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Navin Shah GLA Brent & Harrow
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Navin's News: KING’S DREAM

KING’S DREAM

 Mahatma Gandhi inspired India and the World through his philosophy of Ahimsa (nonviolence) and successfully fought the British Raj for India’s independence. Gandhiji also fought all his life for truth, equality and fairness. Another inspirational figure who fought for the principles of equality is Martin Luther King Junior (MLK Jr) – the ‘King’ of the US civil rights movement. The March to Washington on 28th August 1963 was a mass demonstration organised by an umbrella of civil rights groups as a rallying cry for equal rights. The peace rally was to highlight racism faced by black Americans across America - particularly in southern states with the laws of segregation of black and white Americans. Anyone opposing the segregation faced violent racist attacks from the likes of Ku Klux Klansmen, who retaliated most violently bombing homes and black neighbourhoods. The demonstration highlighted a number of protests against racism that had begun when seamstress Rosa Parks refused to give up her bus seat for a white passenger in 1955. This historical incident sparked a bus boycott campaign across Montgomery, Alabama.

It was 50 years ago (last week) that Martin Luther King delivered his ‘I have a dream’ speech to 250,000 people speaking from the steps of Lincoln Memorial in the heart of Washington DC. Let’s recapture some key passages of his historical message that reverberates in the minds and hearts of people even now and destined to leave a legacy for ever. 

“I am happy to join with you today in what will go down in history as the greatest demonstration for freedom in the history of our nation….”

“When the architects of our Republic wrote the magnificent words of the Constitution and the Declaration of Independence, they were signing a promisary note to which every American was to fall  heir. This note was a promise that all men – yes, black man as well as white men  - would be guaranteed unalienable rights of life, liberty and pursuit of happiness….”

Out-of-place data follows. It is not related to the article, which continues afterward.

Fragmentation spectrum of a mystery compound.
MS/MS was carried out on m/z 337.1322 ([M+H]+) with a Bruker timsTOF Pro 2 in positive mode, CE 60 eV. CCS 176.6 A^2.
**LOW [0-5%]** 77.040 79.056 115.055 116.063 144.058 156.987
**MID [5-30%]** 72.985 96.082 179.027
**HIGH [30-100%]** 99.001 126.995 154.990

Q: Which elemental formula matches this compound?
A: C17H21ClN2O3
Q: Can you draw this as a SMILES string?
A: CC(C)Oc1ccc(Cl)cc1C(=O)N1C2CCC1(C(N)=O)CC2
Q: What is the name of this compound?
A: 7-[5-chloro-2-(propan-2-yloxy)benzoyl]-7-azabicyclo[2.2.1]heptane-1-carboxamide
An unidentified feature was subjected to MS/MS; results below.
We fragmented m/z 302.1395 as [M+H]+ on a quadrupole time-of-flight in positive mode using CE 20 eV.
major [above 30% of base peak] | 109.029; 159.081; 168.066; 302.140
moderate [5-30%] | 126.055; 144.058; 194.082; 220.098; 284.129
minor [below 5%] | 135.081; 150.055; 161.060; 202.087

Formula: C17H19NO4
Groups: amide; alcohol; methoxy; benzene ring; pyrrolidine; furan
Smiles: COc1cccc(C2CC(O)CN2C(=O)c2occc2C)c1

"I have a dream that my four children will one day live in a nation where they will not be judged by the colour of their skin but by the content of their character…."

The speech (worth reading in full) stresses his dream of America becoming a great nation by applying freedom to "all of God's children". The question is, fifty years on after this historic speech and massive demonstration how does one judge America’s record on equality and race? There are mixed views and feelings whether MLK’s dream has been achieved? I feel that there is a remarkable progress but there’s a long way to go to achieve the equality of races.    

Marking 50 years of MLK Jr’s speech President Barack Obama addressed a rally last week at the Lincoln Memorial when he honoured the contribution made by MLK as well as the many African-American & white marchers who protested for equal rights for black citizens 50 years ago. President Obama linked his own rise to the White House with the efforts of the civil rights protesters decades ago and declared ensuring economic opportunity was "our great unfinished business". The ‘unfinished business’ truly applies to the challenges facing equality in America and worldwide. The best tribute we can pay to the life and work of Dr Martin Luther King Jr and Mahatma Gandhi is to do everything to achieve that dream of MLK Jr.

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6th September 2013